With World Mental Health Day just around the corner (10 October) one radio presenter has broken his silence about his secret battle with depression.
Matt Webb, who’s the Head of Production and Afternoon Presenter on community radio station, Cambridge 105 tells RadioToday how radio and his love of the industry got him through one of the most difficult periods of his life.
“I was first diagnosed with depression in 2010. I finally visited my GP because I was struggling to get out of bed in the morning and my morale was at rock bottom. It was one of the most difficult things to do. Why? Because I had to open up to someone I didn’t know and unload my deepest thoughts and feelings. Even radio presenters can close up about their private life, off air. So, I was put on a course of the anti-depressant fluoxetine and asked to revisit again in a few weeks. That was the start of my recovery journey.
Listeners and friends always knew me as a happy and positive person on the outside – but on the inside the feeling was the complete opposite.
My depression affected my health to an extent where I had to leave my main salaried job in retail, but continued volunteering a few hours a week at various community radio stations, including Cambridge 105.
Whilst I was out of work I received support from a mental health charity to find a new paid job, but I was surprised by which job I would end up doing.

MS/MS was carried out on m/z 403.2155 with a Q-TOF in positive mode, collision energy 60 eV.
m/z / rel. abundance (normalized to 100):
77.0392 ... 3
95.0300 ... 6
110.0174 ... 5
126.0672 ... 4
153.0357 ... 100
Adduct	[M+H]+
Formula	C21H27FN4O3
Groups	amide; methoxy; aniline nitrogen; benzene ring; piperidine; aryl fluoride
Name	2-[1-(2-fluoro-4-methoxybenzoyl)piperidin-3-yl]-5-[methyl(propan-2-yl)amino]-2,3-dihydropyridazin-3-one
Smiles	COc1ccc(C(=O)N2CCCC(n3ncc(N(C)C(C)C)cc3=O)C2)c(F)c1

The presenting and production work I did over that period gave me a reason to wake up in the morning because I was doing something I loved. Radio. I only shared my health issues with a few close friends at the station and family members, but it was those individuals who supported me and I’m thankful to.
Do I think depression has affected my progress in the industry? Yes and no. I believe in being honest in any application, whether to a local commercial station or national broadcaster. On the application form where it says ‘Do you suffer from any health problems’, I have no qualms writing that I’ve previously suffered from depression in the box. I’m no longer embarrassed by it. I strongly believe any worthy employer would take me on because of my skills and what I can bring to a job and being honest wouldn’t have a negative impact on my application. However, I do believe there is often quite a lot of stigma still attached to certain health problems – and depression is one of them. I’m still seeking a fully paid role in radio and am optimistic one day, it will happen.
Now in 2015, I’m through that period lasting three (long) years and came out of it learning something very important – you should never be shy talking about your problems, whether it be to a trusted friend, family member or work colleague. You are a person after all. I’m now 28 and love my life, especially spending any free time with my girlfriend Lilly.
As well as my involvement with Cambridge 105, I now work part time for the same mental health charity that supported me through those three years – helping other service users who are also affected by mental health problems. A job I never expected to do, but love.
Suicide is the most common cause of death in UK men under 35. I’d urge anyone in the radio sector who thinks they’re reaching a low point to go to their GP. Likewise, if you see a loved one or a friend who’s just not right – talk to them and advise them too seek support. I hope my story being made public will spur others on to find help.”
Matt can be heard on Cambridge 105 every Tuesday and Wednesday afternoon from 1pm-4pm.